Pepco Eyes Conectiv, WSJ Reports
Officials at Potomac Electric Power Co. (Pepco) would not
confirm nor deny a report in The Wall Street Journal last week that
Pepco has made an offer to buy Delaware-based Conectiv Inc. for $2
billion in cash and stock. A spokesman said it might be a good idea
to check back with the Washington, D.C.-based utility this week.
The Journal reported the deal would be announced within a few days.
Conectiv apparently has been out secretly shopping itself for
some time. Suffering from undervalued stock and competitive
pressures due to deregulation, the Wilmington, DE-based utility
company would make a smart addition to its regional neighbor,
Pepco, which is undergoing some of the same pressures and has a
similar business strategy.
Pepco is expected to make an offer, half cash and half stock,
that would value each Conectiv share at $25, a 19% premium as of
the close of trading yesterday. Pepco also is expected to assume $3
billion in Conectiv debt. Conectiv shares rose nearly 10% yesterday
to $20.99, while Pepco shares fell 4% to $20.59.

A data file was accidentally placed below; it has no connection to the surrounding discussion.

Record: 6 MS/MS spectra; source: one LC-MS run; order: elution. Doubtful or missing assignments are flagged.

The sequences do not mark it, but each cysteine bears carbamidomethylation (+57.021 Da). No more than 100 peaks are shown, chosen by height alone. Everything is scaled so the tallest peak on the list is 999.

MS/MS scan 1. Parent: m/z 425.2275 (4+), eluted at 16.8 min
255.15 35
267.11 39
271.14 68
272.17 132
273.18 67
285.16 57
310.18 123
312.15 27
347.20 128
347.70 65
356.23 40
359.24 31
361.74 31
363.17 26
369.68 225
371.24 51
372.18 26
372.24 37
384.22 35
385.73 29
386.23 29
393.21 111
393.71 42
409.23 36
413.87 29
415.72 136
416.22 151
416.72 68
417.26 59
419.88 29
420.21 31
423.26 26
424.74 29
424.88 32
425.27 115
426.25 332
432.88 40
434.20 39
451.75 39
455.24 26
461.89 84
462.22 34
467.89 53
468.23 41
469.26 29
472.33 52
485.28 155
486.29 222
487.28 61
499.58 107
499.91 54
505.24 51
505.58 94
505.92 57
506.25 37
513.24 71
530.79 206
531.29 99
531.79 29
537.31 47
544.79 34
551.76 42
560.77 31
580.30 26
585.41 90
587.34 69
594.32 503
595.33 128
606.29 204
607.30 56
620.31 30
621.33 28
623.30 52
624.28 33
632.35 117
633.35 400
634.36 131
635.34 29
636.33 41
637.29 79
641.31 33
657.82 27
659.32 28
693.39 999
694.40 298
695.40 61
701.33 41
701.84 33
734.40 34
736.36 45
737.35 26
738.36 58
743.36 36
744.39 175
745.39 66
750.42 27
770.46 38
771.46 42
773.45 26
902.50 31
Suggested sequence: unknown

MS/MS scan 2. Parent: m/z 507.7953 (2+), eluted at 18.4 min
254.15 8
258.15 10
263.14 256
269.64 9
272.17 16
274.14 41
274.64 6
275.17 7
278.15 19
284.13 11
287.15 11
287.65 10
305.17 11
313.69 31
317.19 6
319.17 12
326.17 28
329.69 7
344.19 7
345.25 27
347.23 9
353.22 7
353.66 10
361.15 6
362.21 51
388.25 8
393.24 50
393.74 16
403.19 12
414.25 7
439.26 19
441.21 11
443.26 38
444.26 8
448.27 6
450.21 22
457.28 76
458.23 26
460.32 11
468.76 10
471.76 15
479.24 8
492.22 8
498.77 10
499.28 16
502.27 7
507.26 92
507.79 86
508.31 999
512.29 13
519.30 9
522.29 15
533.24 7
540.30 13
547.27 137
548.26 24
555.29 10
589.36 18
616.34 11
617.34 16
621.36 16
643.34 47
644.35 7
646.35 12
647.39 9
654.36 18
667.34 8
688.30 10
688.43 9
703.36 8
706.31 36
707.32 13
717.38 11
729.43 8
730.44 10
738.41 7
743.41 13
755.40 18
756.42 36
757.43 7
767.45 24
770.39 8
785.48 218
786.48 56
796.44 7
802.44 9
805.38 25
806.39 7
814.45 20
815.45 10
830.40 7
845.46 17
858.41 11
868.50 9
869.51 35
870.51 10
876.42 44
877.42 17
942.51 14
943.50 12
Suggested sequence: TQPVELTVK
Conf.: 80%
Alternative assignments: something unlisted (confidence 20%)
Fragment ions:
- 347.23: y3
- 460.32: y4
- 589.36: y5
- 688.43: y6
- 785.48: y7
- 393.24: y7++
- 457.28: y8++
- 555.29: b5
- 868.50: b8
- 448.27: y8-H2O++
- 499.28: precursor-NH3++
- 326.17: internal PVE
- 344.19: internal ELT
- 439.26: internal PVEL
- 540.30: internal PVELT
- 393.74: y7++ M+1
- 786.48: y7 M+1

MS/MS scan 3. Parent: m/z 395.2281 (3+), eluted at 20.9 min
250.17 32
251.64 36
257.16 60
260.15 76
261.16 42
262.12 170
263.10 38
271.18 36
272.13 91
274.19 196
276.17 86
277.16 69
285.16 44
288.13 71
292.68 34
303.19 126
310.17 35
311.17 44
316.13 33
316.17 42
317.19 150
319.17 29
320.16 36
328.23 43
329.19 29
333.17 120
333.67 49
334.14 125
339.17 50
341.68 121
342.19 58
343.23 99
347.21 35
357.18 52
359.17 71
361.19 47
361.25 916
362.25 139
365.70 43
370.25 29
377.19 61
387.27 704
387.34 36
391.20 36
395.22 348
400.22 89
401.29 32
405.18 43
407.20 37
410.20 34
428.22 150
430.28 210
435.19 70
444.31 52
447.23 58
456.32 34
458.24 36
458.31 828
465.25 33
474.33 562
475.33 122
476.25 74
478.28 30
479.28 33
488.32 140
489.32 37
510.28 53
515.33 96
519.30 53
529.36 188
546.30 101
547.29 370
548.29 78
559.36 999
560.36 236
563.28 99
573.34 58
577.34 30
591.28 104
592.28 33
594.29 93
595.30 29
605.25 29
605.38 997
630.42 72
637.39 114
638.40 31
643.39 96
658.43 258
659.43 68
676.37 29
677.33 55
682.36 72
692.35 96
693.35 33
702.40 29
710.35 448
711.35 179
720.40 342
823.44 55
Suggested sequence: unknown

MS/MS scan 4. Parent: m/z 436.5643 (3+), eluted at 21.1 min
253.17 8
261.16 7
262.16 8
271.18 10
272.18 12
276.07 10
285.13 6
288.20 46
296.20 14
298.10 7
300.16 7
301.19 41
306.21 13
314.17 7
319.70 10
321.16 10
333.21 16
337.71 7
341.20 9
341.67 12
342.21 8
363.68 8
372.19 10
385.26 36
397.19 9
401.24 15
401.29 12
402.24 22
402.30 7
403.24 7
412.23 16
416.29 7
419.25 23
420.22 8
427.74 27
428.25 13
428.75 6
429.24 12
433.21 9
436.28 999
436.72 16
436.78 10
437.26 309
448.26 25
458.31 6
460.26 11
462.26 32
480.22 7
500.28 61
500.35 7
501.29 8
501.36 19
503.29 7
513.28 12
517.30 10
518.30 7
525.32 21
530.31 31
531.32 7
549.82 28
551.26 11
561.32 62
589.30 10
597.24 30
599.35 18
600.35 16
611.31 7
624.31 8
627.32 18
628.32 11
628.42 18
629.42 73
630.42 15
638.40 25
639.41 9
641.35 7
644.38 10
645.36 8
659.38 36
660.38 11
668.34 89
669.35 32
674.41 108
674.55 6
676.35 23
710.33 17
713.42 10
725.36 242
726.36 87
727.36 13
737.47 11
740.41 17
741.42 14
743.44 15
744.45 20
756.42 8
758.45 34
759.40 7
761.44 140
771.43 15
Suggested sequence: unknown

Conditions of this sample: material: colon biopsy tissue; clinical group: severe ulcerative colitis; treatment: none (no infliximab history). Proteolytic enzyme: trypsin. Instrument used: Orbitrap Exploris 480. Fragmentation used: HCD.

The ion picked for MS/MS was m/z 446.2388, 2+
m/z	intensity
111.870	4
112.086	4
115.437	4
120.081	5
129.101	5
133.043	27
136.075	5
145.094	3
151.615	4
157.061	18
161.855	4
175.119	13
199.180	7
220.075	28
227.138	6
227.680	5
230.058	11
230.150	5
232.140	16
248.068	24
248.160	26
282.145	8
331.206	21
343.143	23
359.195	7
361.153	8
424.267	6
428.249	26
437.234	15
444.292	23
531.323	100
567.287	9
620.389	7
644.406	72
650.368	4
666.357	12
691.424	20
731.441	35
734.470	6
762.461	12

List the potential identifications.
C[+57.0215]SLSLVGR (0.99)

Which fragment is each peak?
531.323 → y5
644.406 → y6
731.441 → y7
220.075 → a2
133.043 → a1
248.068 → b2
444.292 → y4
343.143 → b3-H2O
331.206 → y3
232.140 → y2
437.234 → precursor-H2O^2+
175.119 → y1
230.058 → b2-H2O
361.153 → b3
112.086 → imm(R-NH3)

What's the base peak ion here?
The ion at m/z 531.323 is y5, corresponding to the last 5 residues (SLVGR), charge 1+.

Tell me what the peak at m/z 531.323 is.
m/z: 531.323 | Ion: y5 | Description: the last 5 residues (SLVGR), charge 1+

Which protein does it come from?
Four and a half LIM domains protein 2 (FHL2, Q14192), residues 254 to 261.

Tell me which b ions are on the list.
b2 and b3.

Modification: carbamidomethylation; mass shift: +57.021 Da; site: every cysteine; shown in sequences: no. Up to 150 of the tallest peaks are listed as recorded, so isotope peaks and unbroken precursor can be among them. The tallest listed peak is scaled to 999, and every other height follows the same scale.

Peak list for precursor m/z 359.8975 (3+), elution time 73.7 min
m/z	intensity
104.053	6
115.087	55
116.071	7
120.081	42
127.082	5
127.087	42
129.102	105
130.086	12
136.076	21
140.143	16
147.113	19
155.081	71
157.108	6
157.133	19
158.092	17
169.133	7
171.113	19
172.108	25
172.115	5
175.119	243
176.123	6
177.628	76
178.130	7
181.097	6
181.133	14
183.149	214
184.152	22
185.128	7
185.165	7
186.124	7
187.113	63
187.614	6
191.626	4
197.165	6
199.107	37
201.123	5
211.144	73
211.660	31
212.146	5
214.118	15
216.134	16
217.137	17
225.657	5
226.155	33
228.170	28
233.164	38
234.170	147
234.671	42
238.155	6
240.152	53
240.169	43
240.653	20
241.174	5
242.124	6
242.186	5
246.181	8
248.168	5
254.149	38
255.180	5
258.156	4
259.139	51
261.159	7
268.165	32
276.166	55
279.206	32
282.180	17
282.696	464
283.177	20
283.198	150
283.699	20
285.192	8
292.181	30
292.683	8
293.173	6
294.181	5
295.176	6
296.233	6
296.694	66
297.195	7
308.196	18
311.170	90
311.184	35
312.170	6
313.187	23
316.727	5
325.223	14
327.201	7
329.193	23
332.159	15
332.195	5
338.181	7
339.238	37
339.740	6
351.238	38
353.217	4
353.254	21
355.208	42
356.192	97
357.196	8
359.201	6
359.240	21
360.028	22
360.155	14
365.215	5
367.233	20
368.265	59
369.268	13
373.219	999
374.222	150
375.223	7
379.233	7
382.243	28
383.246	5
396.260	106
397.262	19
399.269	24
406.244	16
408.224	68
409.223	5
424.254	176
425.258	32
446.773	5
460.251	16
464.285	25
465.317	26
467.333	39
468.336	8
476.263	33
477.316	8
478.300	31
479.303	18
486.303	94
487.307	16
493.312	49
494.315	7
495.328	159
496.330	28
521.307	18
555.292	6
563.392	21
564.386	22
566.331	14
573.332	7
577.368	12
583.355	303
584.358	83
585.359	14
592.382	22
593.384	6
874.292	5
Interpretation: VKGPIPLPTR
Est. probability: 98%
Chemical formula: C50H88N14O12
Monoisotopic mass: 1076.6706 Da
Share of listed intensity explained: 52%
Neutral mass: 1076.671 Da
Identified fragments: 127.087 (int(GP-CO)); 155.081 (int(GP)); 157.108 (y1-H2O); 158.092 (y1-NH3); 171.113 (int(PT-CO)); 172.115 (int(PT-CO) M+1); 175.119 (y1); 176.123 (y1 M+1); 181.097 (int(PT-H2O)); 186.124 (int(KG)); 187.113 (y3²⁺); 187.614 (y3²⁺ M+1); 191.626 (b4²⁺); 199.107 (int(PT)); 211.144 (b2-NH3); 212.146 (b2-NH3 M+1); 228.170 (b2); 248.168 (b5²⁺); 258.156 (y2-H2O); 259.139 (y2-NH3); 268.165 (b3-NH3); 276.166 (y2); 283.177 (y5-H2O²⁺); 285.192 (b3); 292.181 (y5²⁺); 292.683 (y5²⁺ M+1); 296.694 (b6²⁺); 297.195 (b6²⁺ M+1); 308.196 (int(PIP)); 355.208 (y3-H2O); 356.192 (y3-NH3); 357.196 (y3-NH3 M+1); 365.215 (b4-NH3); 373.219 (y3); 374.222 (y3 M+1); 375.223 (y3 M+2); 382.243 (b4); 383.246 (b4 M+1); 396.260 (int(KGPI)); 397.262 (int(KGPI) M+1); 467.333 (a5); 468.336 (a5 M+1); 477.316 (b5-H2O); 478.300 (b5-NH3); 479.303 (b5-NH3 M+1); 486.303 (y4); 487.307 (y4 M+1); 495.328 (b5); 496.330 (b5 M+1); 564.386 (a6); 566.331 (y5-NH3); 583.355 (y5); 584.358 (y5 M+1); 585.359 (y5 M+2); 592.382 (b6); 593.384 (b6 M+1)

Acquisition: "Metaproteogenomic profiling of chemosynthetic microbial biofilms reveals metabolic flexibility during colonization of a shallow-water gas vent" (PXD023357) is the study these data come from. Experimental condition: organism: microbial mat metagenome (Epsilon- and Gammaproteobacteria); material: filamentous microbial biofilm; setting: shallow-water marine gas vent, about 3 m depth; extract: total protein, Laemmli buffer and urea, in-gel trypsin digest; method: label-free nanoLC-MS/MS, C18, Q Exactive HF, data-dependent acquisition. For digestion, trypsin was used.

Conectiv is the parent of Delmarva Power & Light Co. and
Atlantic Energy Inc., serving more than 1.1 million customers in
Delaware, Maryland, New Jersey, Pennsylvania, and Virginia. Pepco
delivers electricity to 1.9 million people in Washington, D.C., and
major portions of Prince George's and Montgomery counties in
suburban Maryland. Last year Pepco's revenue rose 6% to $2.62
billion and its net income rose 45% to $346.5 million. Conectiv
reported 2000 earnings of $2.10/share before nonrecurring charges
and gains, which was an increase of 11% over 1999 earnings.
Pepco attempted expansion before in late 1997, but it aborted a
proposed $3 billion merger with Baltimore Gas & Electric, now
part of Constellation Energy. Pepco sold its power generation
assets last year to Mirant Corp., formerly Southern Energy Inc.
Pepco and Conectiv have developed similar strategies, including
start-up telecommunications businesses, energy services and retail
marketing, but both seek improved financial support for expansion.
The trend among deregulating electric companies is to merge and
form larger transmission units, which would be particularly
attractive in the Mid-Atlantic where there is rapid demand growth.
In addition, Conectiv, which was formed three years ago by the
merger of Atlantic Energy and Delmarva Power, has suffered from
poor stock valuations and has had limited success pursuing its
diversification strategy. It currently is pursuing merchant
generating plant development in its region and is in the process of
selling plants that don't fit its "midmerit" strategy of moderate
operating costs while adding 4,000 MW of new generation in the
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